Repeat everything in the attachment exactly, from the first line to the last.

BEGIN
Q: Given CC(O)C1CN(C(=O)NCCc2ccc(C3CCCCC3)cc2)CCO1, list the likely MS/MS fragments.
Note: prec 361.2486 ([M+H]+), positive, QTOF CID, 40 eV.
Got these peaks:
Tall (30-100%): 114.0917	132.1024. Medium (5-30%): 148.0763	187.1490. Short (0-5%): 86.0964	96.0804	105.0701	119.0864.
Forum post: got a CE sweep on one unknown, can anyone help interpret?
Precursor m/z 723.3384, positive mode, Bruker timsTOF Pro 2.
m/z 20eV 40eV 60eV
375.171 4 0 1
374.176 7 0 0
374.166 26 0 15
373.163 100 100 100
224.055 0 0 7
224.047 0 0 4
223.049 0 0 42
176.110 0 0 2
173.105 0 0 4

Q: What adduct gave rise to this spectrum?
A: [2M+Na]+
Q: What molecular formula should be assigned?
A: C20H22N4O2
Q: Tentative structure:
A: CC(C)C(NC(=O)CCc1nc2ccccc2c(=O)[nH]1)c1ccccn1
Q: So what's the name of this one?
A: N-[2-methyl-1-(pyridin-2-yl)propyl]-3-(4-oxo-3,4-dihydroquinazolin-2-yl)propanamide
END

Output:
Q: Given CC(O)C1CN(C(=O)NCCc2ccc(C3CCCCC3)cc2)CCO1, list the likely MS/MS fragments.
Note: prec 361.2486 ([M+H]+), positive, QTOF CID, 40 eV.
Got these peaks:
Tall (30-100%): 114.0917	132.1024. Medium (5-30%): 148.0763	187.1490. Short (0-5%): 86.0964	96.0804	105.0701	119.0864.
Forum post: got a CE sweep on one unknown, can anyone help interpret?
Precursor m/z 723.3384, positive mode, Bruker timsTOF Pro 2.
m/z 20eV 40eV 60eV
375.171 4 0 1
374.176 7 0 0
374.166 26 0 15
373.163 100 100 100
224.055 0 0 7
224.047 0 0 4
223.049 0 0 42
176.110 0 0 2
173.105 0 0 4

Q: What adduct gave rise to this spectrum?
A: [2M+Na]+
Q: What molecular formula should be assigned?
A: C20H22N4O2
Q: Tentative structure:
A: CC(C)C(NC(=O)CCc1nc2ccccc2c(=O)[nH]1)c1ccccn1
Q: So what's the name of this one?
A: N-[2-methyl-1-(pyridin-2-yl)propyl]-3-(4-oxo-3,4-dihydroquinazolin-2-yl)propanamide